“It’s not like banning smoking … where you either ban it or you allow it and you solve the problem,” said Owen. There are potentially billions of morally ambiguous statements posted online. Who is to adjudicate, even if it is feasible to referee that kind of volume?
Rabkin opened the dialogue, explaining what he and Simces envisioned with the series.
“Our aim is to enhance the understanding and create an opportunity for dialogue on critical human rights issues, with the hope of generating positive actions,” he said.
This year’s presentation, he said, lies at a crucial intersection of competing rights.
“Do we, as a society, through our government, curtail freedom of expression, recognizing that some of today’s unsubstantiated ideas may be tomorrow’s accepted concepts?” he asked. “Unregulated freedom of speech, however, may lead to the promulgation of hate towards vulnerable elements and components of our society, especially our children. Do we constrain surveillance capitalism or do we constrain the capture of our personal data for commercial purposes? Do we allow big tech platforms such as Facebook to regulate themselves and, in so doing, does this threaten our democratic societies? If or when we regulate big tech platforms, who is to do it? And what will be the criteria? And what should be the penalties for violation of the legislation?”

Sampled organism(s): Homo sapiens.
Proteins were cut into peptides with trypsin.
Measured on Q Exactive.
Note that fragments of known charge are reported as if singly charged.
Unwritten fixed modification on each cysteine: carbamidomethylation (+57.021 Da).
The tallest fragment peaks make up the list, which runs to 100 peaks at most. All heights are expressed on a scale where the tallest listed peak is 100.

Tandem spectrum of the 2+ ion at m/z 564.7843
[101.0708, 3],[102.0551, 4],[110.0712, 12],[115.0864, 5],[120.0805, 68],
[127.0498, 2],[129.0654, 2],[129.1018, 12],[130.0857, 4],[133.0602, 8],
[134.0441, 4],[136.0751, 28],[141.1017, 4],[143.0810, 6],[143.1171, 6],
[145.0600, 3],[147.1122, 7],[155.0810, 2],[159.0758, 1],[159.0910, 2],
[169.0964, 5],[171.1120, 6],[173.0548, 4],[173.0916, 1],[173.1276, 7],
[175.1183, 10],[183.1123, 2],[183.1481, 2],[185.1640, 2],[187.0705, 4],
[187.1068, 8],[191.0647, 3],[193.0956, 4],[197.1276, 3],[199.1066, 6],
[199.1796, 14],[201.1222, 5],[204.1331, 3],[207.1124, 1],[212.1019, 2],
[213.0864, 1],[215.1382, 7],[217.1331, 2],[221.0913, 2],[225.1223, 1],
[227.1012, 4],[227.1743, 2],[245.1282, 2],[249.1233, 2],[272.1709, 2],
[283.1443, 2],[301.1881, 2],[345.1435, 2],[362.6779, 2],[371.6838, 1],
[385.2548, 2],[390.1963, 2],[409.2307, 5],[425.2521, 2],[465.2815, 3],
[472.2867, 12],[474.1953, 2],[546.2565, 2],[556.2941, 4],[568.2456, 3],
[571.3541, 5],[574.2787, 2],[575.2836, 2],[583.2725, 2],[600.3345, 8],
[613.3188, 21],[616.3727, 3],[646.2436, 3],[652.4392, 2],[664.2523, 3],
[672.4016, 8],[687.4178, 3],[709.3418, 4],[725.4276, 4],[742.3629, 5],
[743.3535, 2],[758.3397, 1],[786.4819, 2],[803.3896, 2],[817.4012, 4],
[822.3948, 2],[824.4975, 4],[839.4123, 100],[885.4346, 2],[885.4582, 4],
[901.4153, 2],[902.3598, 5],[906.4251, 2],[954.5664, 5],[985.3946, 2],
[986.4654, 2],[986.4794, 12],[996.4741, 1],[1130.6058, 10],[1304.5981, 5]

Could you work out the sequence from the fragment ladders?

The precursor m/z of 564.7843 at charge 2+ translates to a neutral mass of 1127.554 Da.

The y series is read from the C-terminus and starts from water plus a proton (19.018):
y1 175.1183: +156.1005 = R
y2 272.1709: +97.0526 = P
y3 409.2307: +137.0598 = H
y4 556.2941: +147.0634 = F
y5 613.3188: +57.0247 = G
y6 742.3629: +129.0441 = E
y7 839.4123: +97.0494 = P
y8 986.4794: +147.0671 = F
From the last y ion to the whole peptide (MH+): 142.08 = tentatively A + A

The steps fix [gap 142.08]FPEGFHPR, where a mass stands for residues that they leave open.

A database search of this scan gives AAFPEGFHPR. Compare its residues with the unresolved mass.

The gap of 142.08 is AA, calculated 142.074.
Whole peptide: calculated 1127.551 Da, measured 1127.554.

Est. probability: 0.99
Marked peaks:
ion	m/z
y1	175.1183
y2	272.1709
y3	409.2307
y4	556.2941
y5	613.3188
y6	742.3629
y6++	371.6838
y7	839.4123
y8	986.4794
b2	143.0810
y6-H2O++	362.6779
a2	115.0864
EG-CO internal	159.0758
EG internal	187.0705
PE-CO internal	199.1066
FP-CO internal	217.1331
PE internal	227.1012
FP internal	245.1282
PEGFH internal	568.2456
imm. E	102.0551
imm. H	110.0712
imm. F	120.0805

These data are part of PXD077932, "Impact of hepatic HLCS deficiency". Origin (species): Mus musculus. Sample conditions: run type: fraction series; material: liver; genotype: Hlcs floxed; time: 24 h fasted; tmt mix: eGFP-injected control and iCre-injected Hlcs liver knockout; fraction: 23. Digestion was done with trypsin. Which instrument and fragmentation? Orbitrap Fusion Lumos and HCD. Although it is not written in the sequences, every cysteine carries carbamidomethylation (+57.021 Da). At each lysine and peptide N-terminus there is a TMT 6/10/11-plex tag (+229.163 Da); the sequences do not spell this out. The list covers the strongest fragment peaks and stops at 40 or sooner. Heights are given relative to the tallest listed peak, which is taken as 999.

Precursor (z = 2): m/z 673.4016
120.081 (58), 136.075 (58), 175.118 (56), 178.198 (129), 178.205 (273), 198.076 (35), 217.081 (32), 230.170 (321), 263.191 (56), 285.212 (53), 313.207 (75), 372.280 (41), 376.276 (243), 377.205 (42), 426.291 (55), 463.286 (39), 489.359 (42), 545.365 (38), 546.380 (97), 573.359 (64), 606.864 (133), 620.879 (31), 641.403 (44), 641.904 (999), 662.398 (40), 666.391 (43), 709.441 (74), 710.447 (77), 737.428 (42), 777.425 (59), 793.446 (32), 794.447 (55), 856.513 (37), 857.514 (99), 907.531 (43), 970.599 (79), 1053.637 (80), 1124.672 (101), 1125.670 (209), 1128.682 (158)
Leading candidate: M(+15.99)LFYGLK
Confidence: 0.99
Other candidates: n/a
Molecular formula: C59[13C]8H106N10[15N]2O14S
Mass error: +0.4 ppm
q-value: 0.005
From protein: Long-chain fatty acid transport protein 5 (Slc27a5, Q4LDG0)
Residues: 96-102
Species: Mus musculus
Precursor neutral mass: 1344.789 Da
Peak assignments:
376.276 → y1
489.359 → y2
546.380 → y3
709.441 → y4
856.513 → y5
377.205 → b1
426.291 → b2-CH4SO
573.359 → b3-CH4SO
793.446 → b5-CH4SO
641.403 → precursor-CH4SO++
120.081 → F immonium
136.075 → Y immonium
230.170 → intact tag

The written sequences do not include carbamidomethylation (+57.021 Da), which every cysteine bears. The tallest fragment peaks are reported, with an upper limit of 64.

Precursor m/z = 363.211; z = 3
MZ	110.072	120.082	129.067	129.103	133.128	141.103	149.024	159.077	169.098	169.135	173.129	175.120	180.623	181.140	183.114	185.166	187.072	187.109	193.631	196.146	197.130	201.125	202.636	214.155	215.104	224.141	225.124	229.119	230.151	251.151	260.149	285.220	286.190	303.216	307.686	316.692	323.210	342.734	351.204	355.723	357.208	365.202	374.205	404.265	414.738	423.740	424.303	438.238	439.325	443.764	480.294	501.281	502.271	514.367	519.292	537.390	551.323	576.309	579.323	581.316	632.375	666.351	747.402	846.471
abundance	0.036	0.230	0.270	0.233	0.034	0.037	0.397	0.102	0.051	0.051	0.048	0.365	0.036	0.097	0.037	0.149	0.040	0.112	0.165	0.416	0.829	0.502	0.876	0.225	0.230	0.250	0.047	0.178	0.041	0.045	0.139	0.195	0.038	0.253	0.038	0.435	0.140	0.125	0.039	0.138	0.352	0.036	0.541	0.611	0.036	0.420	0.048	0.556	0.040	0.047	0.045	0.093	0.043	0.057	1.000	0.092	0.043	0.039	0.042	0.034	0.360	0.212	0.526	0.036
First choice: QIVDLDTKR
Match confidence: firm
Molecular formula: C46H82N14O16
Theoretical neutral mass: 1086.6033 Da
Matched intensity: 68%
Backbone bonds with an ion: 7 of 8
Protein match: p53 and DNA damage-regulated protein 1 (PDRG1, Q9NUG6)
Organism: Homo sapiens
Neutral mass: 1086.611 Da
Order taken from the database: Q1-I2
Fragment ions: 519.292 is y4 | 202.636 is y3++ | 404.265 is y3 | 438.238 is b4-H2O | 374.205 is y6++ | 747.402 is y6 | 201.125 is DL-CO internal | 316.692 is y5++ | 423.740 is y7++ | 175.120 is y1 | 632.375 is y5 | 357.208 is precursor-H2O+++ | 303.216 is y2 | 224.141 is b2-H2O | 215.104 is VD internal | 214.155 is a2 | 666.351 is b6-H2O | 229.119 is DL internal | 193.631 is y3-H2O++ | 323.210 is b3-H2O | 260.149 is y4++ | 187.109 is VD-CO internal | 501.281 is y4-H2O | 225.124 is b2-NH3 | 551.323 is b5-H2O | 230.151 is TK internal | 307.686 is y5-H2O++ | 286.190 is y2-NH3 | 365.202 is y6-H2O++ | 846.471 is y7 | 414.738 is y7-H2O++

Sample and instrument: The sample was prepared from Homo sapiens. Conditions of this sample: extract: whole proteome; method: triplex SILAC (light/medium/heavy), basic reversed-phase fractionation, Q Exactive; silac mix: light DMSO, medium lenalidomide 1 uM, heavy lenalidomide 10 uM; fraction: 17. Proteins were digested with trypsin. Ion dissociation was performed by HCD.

Speaking at the conclusion of the event, Simces acknowledged the difficulty of balancing online harms and safeguarding freedom of expression.
“The issue is, how do we mitigate harm and maximize benefits?” she asked. “While there is no silver bullet, we do need to focus on how technology platforms themselves are structured. Facebook and other platforms often put profits ahead of the safety of people and the public good.… There is a growing recognition that big tech cannot be left to monitor itself.”
The full program can be viewed at humanrights.ca/is-facebook-a-threat-to-democracy.